Achaemenid palaces had enormous hypostyle halls called apadana, which were supported inside by several rows of columns. The Throne Hall or “Hall of a Hundred Columns” at Persepolis, measuring 70 x 70 metres was built by the Achaemenid king Artaxerxes I. The Apadana hall is even larger. These often included a throne for the king and were used for grand ceremonial assemblies; the largest at Persepolis and Susa could fit ten thousand people at a time.
The Achaemenids had little experience of stone architecture, but were able to import artists and craftsmen from around their empire to develop a hybrid imperial style drawing on influences from Mesopotamia, Egypt and Lydia in Anatolia, as well as Elam in Persia itself. The style was probably developed in the Palace of Darius in Susa, but the most numerous and complete survivals are at Persepolis, where several columns remain standing. Imperial building in the style stopped abruptly with the invasion by Alexander the Great in 330 BCE, when Persepolis was burned down.
The forms of the columns and capitals vary somewhat between different buildings. Generally the capitals are carved with two heavily decorated back-to-back animals projecting out from the column. These function as brackets to support the architrave or roof timbers, while the flat backs of the animals support timbers running at right angles (see the reconstruction in the Louvre below). As they project the animals may be called protomes. The bull is the most common animal, but there are also lions, bulls with the head of a man in the style of the Assyrian lamassu, and griffins with the heads of eagles and the bodies of lions.
The bulls and lions may reflect the symbolism around Nowruz, the Persian New Year at the spring equinox, of an eternally fighting bull personifying the moon, and a lion personifying the Sun. This was the day when tributary nations presented their annual tribute to the king, as depicted in the stairway reliefs at Persepolis, and it has been suggested that Persepolis was specifically built for Nowruz celebrations.
The capital is much longer than in most other styles of columns. While some smaller columns move quickly from the animals to the plain shaft below, the largest and grandest examples have a long intervening section with double volutes at the top and, inverted, at the bottom of a long fluted square zone, although the shaft of the column is round. At the top of the round fluted shaft are two sections with a loosely plant-based design, the upper a form of “palm capital”, spreading as it rises, and the lower suggesting leaves drooping downwards. Other capitals have the animals and the two lower plant-based elements, but not the section in between with the volutes; the example in Chicago is of this type. There are various small mouldings between the various elements, reflecting a Greek style. The horns and ears of the animals are often separate pieces, fitting into the head by square plugs. The columns were polished and at least the capitals were painted, in the case of wooden ones on a plaster coating. The style reflects influences from the many cultures that the Persian Empire conquered including Egypt, Babylon, and Lydia, as well as Greece, where the Persians had only temporary success; the final result is distinctively Persian.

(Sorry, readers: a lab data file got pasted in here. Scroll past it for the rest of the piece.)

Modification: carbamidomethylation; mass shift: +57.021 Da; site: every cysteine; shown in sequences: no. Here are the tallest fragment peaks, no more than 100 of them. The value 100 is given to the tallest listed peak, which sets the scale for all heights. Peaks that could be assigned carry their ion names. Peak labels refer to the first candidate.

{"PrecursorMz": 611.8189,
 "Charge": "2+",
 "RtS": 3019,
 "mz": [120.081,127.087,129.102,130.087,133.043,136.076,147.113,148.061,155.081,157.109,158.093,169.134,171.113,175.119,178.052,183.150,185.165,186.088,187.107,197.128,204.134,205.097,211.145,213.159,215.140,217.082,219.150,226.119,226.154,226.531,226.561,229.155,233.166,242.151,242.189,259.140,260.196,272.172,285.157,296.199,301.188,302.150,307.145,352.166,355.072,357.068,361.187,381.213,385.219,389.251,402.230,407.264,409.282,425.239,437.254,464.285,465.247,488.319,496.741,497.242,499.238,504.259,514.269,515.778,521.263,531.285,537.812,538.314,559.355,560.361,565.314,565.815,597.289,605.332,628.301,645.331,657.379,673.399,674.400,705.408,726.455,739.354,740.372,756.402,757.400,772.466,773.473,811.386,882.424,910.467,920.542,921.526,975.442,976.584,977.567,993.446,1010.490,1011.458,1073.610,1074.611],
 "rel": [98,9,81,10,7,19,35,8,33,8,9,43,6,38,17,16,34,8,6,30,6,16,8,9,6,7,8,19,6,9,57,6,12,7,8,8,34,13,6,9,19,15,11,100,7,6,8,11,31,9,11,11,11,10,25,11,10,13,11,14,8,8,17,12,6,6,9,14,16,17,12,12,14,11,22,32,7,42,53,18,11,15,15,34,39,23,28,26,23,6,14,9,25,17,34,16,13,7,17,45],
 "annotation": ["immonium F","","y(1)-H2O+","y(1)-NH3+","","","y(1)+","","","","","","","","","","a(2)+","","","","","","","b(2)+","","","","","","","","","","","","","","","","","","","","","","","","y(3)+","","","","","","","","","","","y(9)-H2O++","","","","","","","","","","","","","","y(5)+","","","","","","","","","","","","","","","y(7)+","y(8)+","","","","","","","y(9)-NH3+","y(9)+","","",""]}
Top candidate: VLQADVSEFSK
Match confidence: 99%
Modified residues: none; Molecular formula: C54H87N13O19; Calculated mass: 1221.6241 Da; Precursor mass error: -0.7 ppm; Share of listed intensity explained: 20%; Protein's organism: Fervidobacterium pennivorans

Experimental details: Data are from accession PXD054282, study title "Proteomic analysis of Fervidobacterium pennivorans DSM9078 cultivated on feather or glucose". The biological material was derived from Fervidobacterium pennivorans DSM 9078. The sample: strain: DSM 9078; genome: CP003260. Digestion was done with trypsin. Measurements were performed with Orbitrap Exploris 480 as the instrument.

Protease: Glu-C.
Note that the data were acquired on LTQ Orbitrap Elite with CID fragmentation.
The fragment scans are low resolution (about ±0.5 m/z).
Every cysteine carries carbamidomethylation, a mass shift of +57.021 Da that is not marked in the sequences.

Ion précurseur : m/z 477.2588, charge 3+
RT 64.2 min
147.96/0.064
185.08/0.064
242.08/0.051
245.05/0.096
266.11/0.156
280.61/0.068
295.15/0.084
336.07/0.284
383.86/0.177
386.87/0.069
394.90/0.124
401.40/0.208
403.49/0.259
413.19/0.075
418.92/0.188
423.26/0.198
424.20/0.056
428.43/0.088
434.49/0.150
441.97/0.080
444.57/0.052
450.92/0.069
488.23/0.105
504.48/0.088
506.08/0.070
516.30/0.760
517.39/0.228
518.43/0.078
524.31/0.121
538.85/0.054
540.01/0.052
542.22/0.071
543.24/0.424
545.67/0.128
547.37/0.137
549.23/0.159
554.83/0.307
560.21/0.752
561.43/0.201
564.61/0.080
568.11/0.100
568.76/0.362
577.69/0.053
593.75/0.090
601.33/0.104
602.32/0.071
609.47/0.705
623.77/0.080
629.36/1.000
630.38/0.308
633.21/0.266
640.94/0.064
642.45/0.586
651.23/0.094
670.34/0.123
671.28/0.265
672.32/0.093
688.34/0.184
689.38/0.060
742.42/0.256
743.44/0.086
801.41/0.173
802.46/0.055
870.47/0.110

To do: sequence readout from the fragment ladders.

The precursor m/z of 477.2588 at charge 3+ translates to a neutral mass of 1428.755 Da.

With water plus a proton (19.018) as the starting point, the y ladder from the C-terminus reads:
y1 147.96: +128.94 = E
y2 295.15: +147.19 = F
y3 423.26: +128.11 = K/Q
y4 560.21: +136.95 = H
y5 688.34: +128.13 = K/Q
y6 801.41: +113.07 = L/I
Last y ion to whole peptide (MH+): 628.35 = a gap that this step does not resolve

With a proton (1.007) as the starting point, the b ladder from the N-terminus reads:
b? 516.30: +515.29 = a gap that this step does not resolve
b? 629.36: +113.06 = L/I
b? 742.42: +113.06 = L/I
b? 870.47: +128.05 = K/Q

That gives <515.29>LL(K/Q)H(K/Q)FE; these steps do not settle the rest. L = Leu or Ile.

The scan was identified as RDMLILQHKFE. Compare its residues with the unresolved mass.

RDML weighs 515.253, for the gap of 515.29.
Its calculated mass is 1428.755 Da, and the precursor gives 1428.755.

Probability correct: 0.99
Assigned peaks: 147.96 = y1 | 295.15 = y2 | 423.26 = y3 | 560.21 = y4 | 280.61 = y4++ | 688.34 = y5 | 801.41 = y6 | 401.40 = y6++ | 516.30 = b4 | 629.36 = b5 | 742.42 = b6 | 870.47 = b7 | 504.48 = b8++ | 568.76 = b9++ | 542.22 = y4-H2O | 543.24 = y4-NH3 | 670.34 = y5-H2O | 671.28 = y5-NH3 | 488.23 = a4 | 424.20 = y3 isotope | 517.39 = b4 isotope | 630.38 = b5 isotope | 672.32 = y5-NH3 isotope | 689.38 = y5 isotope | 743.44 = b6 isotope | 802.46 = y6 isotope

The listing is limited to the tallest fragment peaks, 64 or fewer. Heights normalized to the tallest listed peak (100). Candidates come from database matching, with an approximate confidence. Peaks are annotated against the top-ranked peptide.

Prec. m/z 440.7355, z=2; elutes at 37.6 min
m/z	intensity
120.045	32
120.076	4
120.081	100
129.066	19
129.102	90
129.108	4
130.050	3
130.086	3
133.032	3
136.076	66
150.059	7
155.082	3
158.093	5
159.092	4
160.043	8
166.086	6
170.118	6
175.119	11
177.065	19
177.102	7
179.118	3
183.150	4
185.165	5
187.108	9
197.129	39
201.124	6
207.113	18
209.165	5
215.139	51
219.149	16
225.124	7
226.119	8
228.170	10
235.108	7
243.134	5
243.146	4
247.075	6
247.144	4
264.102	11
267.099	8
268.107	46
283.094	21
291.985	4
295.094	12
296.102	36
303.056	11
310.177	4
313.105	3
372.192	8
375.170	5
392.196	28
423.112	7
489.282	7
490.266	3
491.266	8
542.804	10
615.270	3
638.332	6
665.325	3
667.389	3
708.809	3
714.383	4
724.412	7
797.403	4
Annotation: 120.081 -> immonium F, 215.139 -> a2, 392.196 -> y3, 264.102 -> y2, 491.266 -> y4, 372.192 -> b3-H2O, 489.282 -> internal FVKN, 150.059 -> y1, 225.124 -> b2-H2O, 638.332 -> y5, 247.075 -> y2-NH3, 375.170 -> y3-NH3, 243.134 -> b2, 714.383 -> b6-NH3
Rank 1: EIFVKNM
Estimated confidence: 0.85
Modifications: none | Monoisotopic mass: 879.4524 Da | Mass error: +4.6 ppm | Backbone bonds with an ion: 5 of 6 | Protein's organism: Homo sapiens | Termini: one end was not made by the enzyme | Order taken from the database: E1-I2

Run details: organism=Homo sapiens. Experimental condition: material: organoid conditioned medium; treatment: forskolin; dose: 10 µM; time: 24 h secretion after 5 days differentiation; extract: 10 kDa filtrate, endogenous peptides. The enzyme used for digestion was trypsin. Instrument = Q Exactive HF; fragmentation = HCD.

It is thought the stone columns that survive were preceded by wooden versions, and these continued to be used. The move to stone may have come when sufficiently large trees for the biggest buildings became difficult or impossible to source. The column shafts can be as tall as 20 metres. The base is in stone even for wooden columns, and sometimes carries an inscription saying which king erected the building. Most are round, but an early square type has two steps.